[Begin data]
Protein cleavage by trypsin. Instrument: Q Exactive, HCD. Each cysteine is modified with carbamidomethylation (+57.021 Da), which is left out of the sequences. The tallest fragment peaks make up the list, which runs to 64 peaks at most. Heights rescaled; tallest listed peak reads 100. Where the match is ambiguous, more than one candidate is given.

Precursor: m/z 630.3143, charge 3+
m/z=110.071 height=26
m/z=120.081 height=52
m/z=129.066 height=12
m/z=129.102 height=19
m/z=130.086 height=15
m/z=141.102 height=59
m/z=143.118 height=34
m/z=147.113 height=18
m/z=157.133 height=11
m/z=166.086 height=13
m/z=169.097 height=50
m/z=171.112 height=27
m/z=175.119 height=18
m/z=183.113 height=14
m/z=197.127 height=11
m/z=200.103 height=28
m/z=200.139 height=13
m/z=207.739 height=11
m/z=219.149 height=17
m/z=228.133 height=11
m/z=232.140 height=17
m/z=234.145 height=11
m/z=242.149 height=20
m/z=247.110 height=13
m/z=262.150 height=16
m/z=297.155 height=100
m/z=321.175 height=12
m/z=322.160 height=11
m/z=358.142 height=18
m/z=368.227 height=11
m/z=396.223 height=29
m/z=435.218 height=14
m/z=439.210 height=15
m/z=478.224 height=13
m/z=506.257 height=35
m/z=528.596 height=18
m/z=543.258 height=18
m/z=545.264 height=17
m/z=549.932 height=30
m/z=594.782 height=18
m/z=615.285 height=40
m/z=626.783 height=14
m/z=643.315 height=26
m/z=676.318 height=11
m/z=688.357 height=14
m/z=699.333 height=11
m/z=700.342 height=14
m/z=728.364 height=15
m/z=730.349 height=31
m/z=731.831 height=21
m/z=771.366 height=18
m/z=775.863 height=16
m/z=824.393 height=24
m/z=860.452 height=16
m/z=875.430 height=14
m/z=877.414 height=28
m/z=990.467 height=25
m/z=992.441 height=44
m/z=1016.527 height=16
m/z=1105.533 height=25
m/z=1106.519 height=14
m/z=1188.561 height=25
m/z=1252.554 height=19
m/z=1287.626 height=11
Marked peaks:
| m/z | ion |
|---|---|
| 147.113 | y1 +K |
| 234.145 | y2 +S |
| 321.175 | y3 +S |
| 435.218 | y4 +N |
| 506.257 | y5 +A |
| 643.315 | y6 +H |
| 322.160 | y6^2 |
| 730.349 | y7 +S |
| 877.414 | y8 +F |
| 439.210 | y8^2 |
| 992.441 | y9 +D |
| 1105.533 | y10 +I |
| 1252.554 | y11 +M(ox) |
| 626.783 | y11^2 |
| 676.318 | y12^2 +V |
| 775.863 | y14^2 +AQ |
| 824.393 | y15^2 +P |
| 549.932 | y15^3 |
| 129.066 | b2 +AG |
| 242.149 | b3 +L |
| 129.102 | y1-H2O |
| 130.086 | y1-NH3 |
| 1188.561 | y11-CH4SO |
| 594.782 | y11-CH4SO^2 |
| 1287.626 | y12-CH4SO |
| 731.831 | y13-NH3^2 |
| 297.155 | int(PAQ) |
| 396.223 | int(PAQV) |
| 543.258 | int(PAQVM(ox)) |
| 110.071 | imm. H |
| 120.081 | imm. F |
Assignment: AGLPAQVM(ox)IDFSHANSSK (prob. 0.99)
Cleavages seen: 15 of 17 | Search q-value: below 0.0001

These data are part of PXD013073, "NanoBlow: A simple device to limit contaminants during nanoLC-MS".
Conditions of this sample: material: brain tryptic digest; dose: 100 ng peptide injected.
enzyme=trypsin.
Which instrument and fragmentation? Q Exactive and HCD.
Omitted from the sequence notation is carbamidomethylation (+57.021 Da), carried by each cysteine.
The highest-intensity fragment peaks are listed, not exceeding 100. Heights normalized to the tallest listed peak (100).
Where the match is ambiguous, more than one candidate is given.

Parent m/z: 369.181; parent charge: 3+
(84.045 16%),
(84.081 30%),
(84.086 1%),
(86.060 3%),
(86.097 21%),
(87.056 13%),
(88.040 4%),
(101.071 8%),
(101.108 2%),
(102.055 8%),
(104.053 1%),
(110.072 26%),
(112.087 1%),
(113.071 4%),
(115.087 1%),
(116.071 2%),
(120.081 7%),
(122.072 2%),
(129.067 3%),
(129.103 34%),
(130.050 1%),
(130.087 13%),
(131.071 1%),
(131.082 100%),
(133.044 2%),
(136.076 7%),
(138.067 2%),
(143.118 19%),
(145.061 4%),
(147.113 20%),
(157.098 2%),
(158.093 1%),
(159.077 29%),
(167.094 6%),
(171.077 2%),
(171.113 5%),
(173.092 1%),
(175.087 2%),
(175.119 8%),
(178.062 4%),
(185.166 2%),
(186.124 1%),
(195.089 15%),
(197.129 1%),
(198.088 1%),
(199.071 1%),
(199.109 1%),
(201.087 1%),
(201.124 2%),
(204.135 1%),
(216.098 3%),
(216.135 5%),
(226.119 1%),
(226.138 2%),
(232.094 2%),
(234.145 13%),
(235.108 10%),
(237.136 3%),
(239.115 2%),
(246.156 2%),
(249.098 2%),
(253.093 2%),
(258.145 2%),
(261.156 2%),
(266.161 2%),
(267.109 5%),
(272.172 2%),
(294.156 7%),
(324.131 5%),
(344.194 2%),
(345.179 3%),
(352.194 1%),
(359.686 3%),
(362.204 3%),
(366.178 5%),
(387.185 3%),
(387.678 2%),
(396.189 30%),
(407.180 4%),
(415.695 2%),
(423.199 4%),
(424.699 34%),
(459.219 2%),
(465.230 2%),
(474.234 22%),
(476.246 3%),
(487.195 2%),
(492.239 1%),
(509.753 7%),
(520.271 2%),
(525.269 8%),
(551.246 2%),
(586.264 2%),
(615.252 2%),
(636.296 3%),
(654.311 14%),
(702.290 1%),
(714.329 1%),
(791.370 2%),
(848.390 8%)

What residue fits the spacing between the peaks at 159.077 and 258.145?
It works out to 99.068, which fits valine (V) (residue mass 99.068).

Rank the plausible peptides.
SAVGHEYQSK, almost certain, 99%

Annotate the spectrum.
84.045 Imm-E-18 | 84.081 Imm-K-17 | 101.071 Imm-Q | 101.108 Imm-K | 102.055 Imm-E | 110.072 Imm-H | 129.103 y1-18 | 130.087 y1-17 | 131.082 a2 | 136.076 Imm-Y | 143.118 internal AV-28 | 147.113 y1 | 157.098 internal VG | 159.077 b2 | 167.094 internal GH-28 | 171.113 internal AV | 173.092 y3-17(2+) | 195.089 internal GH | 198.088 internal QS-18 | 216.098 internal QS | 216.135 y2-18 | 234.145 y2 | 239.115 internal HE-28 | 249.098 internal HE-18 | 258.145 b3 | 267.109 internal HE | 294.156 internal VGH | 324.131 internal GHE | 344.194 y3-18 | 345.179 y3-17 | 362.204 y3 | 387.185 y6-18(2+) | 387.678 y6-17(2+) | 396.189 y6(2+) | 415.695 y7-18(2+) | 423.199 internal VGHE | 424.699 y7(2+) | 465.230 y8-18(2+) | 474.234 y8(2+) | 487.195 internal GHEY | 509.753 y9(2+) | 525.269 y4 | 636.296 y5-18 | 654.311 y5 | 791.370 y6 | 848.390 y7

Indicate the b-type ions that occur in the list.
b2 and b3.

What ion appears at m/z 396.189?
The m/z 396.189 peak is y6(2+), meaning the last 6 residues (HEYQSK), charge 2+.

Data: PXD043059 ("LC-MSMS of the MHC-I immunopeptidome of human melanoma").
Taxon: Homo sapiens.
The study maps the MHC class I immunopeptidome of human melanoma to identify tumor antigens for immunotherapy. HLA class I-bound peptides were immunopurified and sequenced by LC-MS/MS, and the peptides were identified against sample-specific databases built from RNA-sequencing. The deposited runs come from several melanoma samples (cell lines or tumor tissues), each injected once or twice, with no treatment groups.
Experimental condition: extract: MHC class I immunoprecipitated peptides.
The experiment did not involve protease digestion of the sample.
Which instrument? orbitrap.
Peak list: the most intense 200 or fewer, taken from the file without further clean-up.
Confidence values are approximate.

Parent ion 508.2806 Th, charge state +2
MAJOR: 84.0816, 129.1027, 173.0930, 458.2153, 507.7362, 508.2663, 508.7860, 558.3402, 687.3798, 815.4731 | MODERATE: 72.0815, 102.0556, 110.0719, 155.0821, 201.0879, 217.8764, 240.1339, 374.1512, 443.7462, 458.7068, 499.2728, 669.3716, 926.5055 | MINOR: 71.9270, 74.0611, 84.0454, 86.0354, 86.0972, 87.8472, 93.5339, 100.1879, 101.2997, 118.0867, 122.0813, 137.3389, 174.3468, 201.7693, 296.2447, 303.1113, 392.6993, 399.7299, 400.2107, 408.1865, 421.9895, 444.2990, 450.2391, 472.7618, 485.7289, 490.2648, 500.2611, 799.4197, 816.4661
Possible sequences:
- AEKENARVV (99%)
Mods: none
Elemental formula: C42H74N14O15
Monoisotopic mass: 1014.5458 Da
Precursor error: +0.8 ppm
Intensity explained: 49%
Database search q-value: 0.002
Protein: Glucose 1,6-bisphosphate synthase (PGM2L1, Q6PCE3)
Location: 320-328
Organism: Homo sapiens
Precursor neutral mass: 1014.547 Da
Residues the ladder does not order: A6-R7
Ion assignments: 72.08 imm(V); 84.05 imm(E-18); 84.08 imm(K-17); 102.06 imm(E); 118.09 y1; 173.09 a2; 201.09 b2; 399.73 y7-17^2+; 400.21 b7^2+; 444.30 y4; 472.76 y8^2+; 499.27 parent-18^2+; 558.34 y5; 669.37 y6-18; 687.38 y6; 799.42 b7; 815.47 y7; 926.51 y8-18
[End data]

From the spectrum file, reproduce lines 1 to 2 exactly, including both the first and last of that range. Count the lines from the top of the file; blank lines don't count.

Protein cleavage by trypsin. Instrument: Q Exactive, HCD. Each cysteine is modified with carbamidomethylation (+57.021 Da), which is left out of the sequences. The tallest fragment peaks make up the list, which runs to 64 peaks at most. Heights rescaled; tallest listed peak reads 100. Where the match is ambiguous, more than one candidate is given.

Precursor: m/z 630.3143, charge 3+